“I pay taxes, try to be a good neighbor, have my own mental health diagnosis and disability and will be adversely affected if the [coastal development permit] application is approved. As a consultant for the County of Santa Cruz’s COVID emergency shelters I’ve occasionally supported programs by working nights because the sites did not provide on site parking,” Kagno said. “If the CDP is approved, I would not be able to see a movie; I would not be able to go to bars with friends; would not be able to visit late with friends; would not be able to sleep over at my partner’s house.”
Commissioners weigh in
Meagan Harmon, the commissioner representing the South Central Coast, said she was uncomfortable with Santa Barbara’s oversized vehicle ordinance and knew it was the source of “significant and onerous” litigation and had real quality of life issues.
“It’s a huge challenge for coastal communities to navigate, including those who are houseless,” Harmon said. “I’m struggling with this in light of advice from our general counsel on how environmental justice is used as an overlay; we’re thinking about it as burdens for the coastal development permit. It seems to me the burdens are exclusively focused on marginalized communities and benefits exclusively focused on people who are housed.”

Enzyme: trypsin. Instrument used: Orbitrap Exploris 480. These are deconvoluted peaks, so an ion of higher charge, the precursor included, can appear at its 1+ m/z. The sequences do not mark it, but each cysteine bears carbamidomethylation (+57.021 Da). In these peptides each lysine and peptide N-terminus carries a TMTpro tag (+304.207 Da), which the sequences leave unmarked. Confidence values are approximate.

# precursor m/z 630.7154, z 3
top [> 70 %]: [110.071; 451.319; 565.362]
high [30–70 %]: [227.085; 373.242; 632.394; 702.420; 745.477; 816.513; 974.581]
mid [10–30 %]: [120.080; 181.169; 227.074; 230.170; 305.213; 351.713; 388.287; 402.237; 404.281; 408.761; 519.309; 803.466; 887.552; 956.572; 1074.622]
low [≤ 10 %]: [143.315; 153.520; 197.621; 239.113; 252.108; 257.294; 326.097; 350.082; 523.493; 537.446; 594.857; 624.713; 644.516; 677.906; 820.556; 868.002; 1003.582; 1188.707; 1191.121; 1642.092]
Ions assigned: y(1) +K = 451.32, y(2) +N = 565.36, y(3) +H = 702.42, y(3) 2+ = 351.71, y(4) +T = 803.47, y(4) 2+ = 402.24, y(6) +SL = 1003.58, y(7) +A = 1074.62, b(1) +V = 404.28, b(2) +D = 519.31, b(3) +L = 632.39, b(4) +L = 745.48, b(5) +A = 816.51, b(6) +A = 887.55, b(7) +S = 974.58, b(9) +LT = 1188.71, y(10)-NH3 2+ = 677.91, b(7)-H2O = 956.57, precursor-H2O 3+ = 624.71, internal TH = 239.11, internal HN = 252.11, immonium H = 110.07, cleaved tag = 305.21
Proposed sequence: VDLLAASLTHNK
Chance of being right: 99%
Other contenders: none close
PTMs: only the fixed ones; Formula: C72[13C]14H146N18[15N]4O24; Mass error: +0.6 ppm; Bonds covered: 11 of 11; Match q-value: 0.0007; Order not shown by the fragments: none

“I don’t see a way of supporting this on those grounds,” she said. “I also have a very difficult, possibly impossible time separating issues of parking oversized vehicles and the state of being unhoused, to me rules like this denies oversized vehicle dwellers and houseless folks with equal protection under the law. That is a very, very significant constitutional concern for me and it’s important is part of this conversation, not an explicit one but certainly one running adjacent to what we’re talking about vis a vis the Coastal Act.”
Commissioners Harmon and Roberto Uranga voted no in the 9-2 vote. Commissioner Effie Turnbull-Sanders was absent for the vote.